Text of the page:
Then I have another command php artisan checks:push that fetches the checks from the Redis database and does the batch insert into the raw_checks MySQL table.

So I got two tables: monitor_checks and raw_checks. The first one contains the latest successful check of a monitor and all of its failed checks. I do not store every check of every node per minute, since it’ll result in billions of records and it doesn’t provide much value for end-users.

The raw_checks table serves as a bridge between the core server and all nodes servers.

After each check we need to do a lot of stuff:

  1. Recalculate uptime of every node
  2. Recalculate the average response time of every node
  3. Recalculate monitors uptime/response time based on nodes info
  4. Send notifications if needed

It would be much more reasonable to fetch many checks at once and do all calculations on a server located close to the MySQL server.

For example, the connection between the Indian node and the MySQL server located in Germany is relatively slow.

So the aim is to make the nodes as independent as they can be.

All they do regarding MySQL connection is: fetch monitors which should be checked & store results of checks. That’s it.

How the core server works

Alt Text

At the core server, I run the php artisan:checks-pull command, which behaves like a daemon: it has an infinite loop that fetches checks from the raw_checks table and calculates such things as average uptime, response time, and some others.

Apart from that, it is responsible for queueing jobs for downtime notifications.

That’s actually it: we have monitors with updated status, uptime & response time attributes.

Updating realtime data

In order to update monitor status on the web app, I use Pusher and Laravel’s broadcasting feature.

So the setup is straightforward.

  1. php artisan checks:pull gets a check from the raw table, sees if the monitor is online, and if it’s not, it fires the MonitorOffline event, which is broadcasted using Pusher.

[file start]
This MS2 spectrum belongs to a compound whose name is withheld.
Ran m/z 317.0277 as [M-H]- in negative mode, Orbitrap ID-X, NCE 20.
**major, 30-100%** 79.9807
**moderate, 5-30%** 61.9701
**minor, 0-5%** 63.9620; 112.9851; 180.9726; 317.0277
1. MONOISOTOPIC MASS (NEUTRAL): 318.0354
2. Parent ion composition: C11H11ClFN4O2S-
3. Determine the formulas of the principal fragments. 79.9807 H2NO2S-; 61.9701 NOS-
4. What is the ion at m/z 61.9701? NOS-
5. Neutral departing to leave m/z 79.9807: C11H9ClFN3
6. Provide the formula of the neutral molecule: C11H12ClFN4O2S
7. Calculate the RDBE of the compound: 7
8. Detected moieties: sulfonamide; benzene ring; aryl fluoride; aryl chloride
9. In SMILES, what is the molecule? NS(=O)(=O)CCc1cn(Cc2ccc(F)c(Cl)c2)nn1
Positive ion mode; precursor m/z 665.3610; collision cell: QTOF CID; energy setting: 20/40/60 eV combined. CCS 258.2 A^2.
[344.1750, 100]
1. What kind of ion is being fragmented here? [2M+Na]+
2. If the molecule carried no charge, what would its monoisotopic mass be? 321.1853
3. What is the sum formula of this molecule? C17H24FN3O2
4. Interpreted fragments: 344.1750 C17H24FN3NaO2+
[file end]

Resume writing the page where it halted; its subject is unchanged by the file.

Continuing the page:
2. Web app sees the new event from Pushed and marks the monitor as offline

To sum up

So, to sum up:

  1. Every node has a cron job, which fetches the monitor list and put the uptime check jobs into the local Redis queue
  2. A lot of threads ran by Supevrisord check the queue and make the HTTP requests
  3. The result is stored in Redis
  4. Then bunch of checks stored in local Redis moved to the raw checks table in the MySQL server
  5. The core server fetches the checks and do the calculations.

Every node has the same mechanism. Now, having a constant stream of checks from the raw table, the core server can do many things like calculated average response time from a node, etc.

If I want to extend the number of nodes, I’ll just clone the node server, do some small configuration, and that’s it.

What didn’t work

  1. At first, I stored ALL checks in the database. Both failed and successful. It resulted in billions of records. But users mostly don’t need it. Now instead, I have an aggregation table which stores uptime and response time by an hour

  2. At first, the uptime check job did all the logic itself: I didn’t have any temporary/bridge databases. So it connected to the MySQL server, calculated new uptime etc. Which immediately didn’t work as soon as the number of monitors increased up to ~100. Because every check job did maybe 10-20 queries. 10-20 queries * 5 nodes * 100 monitors. So yeah, it wasn’t scalable at all

  3. Using a dedicated Redis server instead of the raw_checks table. Since the raw checks table behaves like a cache, it might be reasonable to consider using Redis for this purpose. But for some reason, I kept losing checks data.

I tried both the sub/pub features of Redis and just storing the data. So I gave up and used a mechanism that is familiar for me: MySQL.

Also, I think I’ve read somewhere that Redis is not the best solution if we need 100% confidence in storing data.

Why did it take so long?

Because of multiple factors.

  1. I work at a full-time job, so I could work only in the evenings.
  2. I haven’t had such experience before. Every project is a unique one.
  3. I had some psychological problems which I’ve described in this article
  4. I’ve checked many different ways of making this work with a high number of monitors. So I was kind of rebuilding the same thing many times
  5. Take into account that I also built a UI and did everything alone.
本文中的所有译文仅用于学习和交流目的,转载请务必注明文章译者、出处、和本文链接
我们的翻译工作遵照 CC 协议,如果我们的工作有侵犯到您的权益,请及时联系我们。

原文地址:https://dev.to/vponamariov/how-i-built-a...

译文地址:https://learnku.com/laravel/t/49879

本文为协同翻译文章,如您发现瑕疵请点击「改进」按钮提交优化建议
《L02 从零构建论坛系统》
以构建论坛项目 LaraBBS 为线索,展开对 Laravel 框架的全面学习。应用程序架构思路贴近 Laravel 框架的设计哲学。
《L03 构架 API 服务器》
你将学到如 RESTFul 设计风格、PostMan 的使用、OAuth 流程,JWT 概念及使用 和 API 开发相关的进阶知识。
讨论数量: 3

这个翻译分块是不是有点不太合理呀 :flushed: 中间一节相比较其他的有点多太多了

3个月前 评论

最后一块怎么那么多, 哪位仁兄顺着我的改进吧! 没时间翻译了, 太多了

3个月前 评论
小李世界

为什么选择 Ubuntu ?没什么理由。我只使用这个 OS 。

好吧(,我们要求 CentOS),下一个(应聘者)

3个月前 评论

讨论应以学习和精进为目的。请勿发布不友善或者负能量的内容,与人为善,比聪明更重要!